Without a heartfelt connection, even the most powerful workforce will eventually lose their spark.
It’s no accident that the words morale and moral are so similar. When it comes to creating a thriving work culture, they are inextricably linked. In other words, for a group of people to experience good morale, they must collectively operate from an agreed-upon moral code of conduct. Period.
The key words here are agreed upon. Many, if not all, companies post a list of values expecting employees to jump on board without ever having a discussion about;
- The beliefs behind the values and why they matter to the leaders.
- How do the values translate into expected behaviors OR
- Including those values and expected behaviors in a performance management system so that they can become “socialized” and followed.
Without getting this type of concrete buy-in, it’s no wonder most people see creating a great work culture as someone else’s job.
Morals (values) + aligned behaviors = “good” morale
Morals (values) – aligned behaviors = “bad” morale
Overlooking the simple equations above is why so many organizations’ attempts at culture change fail. In the majority of companies we’ve worked with, the workforce, administrative to CEO, had no idea when questioned, what the company values were, let alone had any heartfelt connection to them.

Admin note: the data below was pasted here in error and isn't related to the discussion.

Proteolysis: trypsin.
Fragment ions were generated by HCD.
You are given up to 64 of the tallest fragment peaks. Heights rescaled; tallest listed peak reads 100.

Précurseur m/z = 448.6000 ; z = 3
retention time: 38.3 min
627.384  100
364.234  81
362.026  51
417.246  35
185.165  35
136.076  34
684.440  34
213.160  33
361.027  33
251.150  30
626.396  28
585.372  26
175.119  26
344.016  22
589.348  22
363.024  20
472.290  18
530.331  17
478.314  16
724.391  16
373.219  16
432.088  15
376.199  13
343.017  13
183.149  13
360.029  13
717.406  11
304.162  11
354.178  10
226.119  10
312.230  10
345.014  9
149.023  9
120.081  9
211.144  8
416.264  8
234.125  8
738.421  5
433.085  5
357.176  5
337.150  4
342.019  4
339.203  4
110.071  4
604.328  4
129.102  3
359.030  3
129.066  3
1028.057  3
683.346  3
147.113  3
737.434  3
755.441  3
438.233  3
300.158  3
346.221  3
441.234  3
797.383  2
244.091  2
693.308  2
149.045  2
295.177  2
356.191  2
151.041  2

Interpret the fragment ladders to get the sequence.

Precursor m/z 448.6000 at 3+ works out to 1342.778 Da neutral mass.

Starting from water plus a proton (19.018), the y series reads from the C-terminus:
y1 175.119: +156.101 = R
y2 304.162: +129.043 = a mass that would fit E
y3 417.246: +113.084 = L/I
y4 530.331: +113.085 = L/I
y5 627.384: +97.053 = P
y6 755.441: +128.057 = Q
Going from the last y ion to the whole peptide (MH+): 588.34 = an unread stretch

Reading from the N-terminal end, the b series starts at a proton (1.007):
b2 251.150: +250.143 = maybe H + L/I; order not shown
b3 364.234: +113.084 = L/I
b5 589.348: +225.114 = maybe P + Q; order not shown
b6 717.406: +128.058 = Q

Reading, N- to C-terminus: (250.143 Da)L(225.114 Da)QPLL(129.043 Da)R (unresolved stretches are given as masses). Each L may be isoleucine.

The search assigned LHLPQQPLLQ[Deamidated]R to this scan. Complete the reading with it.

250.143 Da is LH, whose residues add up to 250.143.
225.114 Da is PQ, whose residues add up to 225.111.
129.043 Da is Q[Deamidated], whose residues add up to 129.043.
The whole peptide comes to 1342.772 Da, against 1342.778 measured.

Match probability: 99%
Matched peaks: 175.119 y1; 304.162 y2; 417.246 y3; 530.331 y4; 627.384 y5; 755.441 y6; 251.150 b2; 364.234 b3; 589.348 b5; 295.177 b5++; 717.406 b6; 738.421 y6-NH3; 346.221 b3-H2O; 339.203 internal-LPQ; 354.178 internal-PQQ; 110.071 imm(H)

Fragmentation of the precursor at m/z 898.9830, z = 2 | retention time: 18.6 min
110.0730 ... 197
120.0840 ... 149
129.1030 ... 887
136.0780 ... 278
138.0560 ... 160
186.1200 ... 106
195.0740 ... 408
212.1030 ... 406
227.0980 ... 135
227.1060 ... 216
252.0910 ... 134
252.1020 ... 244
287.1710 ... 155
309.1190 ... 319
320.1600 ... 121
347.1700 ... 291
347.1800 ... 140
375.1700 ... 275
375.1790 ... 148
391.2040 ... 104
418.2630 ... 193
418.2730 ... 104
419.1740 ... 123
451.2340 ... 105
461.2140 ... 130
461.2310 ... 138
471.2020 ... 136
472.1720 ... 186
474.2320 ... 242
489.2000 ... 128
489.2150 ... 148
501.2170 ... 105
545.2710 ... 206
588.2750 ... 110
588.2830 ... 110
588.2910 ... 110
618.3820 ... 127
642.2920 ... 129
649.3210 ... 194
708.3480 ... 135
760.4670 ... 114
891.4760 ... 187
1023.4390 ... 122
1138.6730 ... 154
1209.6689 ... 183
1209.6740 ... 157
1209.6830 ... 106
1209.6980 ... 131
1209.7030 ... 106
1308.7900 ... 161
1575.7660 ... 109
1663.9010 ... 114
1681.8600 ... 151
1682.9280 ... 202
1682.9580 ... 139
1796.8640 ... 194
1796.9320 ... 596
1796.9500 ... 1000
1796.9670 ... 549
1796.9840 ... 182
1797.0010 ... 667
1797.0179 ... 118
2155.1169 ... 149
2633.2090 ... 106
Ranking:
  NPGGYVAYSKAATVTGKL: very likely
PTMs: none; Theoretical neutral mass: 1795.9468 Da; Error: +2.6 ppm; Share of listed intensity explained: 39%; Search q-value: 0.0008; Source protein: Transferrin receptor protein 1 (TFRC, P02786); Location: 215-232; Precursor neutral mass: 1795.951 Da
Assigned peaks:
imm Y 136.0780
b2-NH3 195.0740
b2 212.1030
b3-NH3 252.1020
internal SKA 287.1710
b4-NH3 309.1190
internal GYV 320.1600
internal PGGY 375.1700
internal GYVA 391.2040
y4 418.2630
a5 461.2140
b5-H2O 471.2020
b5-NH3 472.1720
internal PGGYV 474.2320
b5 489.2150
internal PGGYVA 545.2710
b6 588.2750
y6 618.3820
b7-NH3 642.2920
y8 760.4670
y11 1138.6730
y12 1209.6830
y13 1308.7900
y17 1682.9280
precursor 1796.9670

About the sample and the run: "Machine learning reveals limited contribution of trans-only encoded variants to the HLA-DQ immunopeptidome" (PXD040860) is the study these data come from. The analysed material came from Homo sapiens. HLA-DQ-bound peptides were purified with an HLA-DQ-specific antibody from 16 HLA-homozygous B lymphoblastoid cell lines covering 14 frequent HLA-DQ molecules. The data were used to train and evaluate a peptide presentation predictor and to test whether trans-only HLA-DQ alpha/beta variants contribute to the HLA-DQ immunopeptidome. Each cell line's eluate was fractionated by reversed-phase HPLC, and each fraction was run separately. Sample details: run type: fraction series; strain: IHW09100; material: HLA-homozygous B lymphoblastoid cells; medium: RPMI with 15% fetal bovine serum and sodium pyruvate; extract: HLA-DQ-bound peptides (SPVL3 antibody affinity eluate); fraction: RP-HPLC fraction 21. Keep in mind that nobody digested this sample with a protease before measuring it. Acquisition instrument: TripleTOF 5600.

Heartfelt connection is not a term you typically hear tossed around in the corporate world, but this speaks to the problem with disengagement, underutilization, employee satisfaction, etc. Behind the suit and the title, a human exists. Without a heartfelt connection, even the most powerful workforce will eventually lose their spark.
Transforming your work culture starts with you.
“Holding a boss, coworker, or HR accountable for creating a thriving culture,
while holding yourself exempt from it, is like expecting to play a game of football
while sitting in the bleachers.”
~Patricia Russell TRCG CEO
So, how do you use this information to start making changes today? Some questions to ask yourself:
- Do I know the organization’s morals/ values or am I interested in knowing them?
- Are they aligned with my individual values?
- Have I gotten agreement about behaviors I expect to be in alignment with those morals?
- Have I held myself accountable to behave consistent with the values or do I wait to be judged?
If your answers fill you with dread then you have some work to do. If, on the other hand, they motivate you to act, more power to you. If you should choose to leave the organization because your values are misaligned with the organizations, you can be empowered by refraining from blaming the organization.
Remember, great morale won’t make itself. It must be cultivated by first taking ownership of the morals of the organization and behaving consistently with them even when it’s challenging to do so. That is how great morale is made.